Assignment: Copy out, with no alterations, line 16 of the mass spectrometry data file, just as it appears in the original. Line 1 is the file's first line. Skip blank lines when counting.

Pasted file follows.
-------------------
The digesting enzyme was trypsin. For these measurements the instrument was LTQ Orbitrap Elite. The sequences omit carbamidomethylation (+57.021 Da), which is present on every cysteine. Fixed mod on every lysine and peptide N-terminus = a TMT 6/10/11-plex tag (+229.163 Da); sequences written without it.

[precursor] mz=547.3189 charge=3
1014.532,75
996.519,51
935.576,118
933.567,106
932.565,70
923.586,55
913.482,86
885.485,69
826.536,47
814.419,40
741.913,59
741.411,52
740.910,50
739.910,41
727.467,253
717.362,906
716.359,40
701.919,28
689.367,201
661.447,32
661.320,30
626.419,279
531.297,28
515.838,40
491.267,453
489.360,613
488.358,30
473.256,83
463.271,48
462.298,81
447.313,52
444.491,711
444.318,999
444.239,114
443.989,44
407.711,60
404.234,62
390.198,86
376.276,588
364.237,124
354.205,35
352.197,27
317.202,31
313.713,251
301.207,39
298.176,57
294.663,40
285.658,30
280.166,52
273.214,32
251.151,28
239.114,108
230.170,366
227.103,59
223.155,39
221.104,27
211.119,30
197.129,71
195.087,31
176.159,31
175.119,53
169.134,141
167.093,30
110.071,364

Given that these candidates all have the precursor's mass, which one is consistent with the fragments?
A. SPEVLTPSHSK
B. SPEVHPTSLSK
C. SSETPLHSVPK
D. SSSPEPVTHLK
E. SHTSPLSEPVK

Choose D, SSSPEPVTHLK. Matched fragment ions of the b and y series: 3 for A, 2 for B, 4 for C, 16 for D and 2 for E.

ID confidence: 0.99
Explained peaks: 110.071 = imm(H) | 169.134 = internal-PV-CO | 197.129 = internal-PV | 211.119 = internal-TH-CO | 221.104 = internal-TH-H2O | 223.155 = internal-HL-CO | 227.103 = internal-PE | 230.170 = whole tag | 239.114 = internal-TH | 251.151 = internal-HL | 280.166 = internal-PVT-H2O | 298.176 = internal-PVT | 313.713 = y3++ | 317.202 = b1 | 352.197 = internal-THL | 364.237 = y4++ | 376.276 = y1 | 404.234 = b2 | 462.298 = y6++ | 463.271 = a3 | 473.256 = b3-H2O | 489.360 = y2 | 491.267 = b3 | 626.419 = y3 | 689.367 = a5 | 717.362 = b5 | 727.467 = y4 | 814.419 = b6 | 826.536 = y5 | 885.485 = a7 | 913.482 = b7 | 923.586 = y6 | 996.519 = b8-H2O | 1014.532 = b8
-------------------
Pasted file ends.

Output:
739.910,41